The history of the derailleur


Today the derailleur is more than a simple component that guides the chain on the sprockets. It is one of the most important components when we find out the specs of a bike and it gives you the gears that you need on your bike to be able to ride anywhere. The principle upon it functions is simple, but how did it all start? When and how did the derailleur appear?

The derailleur was impossible to imagine for the first bikes with a modern form (that is at the end of the 19th century). Back then all bikes were single speed and in the best of cases they had a sprocket on each side of the back wheel (a bigger and a smaller one to be used alternately on climbs and flat terrain). In order to use them the cyclist had to stop and reverse the wheel. Then he could go on until he would need to use the other sprocket again. This is, in a sense, a manual gear system.

Next there were mechanisms such as those you can see on the photo displayed below. However they were unsafe improvisations and they were not accepted in competitions because of this.

Before the 2nd World War using a gear system was a sign of weakness and the most ambitious of sportsman did not conceive of using such a fragile invention (which was to prove its potential later). Only in 1936 was it allowed to use a derailleur. In 1937 already the first winner of the Tour of France was using several speeds.

As a chronology of gearing systems that appeared we can start with the free sprocket with a ratchet catch which started being commercialized in 1897. This was the basis for the necessary sprocket blocks that make gearing systems possible.

Next in 1923 Luciene Juy introduces the Simplex, the first rear derailleur with a parallel movement and the front derailleur which allowed using one of the two available chainrings.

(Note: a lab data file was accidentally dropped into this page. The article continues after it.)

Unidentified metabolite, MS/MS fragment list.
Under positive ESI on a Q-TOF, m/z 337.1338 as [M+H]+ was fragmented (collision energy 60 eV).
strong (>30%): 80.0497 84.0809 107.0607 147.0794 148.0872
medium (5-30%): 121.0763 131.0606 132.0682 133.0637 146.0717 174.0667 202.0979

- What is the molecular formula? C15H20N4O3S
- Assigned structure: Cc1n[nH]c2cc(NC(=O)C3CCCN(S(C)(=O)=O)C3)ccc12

Campagnolo developed the Cambio Corsa system which consisted of two rods which helped direct the chain. This happened in 1946.

In 1949 the Italians change their tactics and produce a derailleur similar to the Simplex, which goes sideways and is moved with the help of cables. A year later they put out on the market what we could consider the first modern derailleur, with a rectangular cage and pulleys. From here on its construction was refined using different materials and providing better finishing but the basic principle remained the same.

Even though they were not the first to produce derailleurs the Japanese company Shimano perfected them and their levers. In 1989 they launch the Rapidfire system for mountain bikes and in 1990 the STI (Shimano Total Integration) dual-control for road bikes which meant using the brake lever for gear changing as well. In parallel they launched the HG (Hyper Glide) sprockets which made changing gears easier.

In 1990 Campagnolo offer a reply by launching their Ergopower levers.

The gear system began being seen not as a singular piece but as part of a more complex system that ensured the well-functioning of a bike. It was created to work in harmony with the levers, transmission and wheels. Thus the first completely functional electronic systems appeared. We say completely functional because there were other earlier attempts that failed. In 2009 Shimano launched the first such system. Campagnolo followed and raised the stake by adding the first 11 speed sprocket system to the set. The Japanese replied in turn in 2013 by releasing an 11 speed system as well.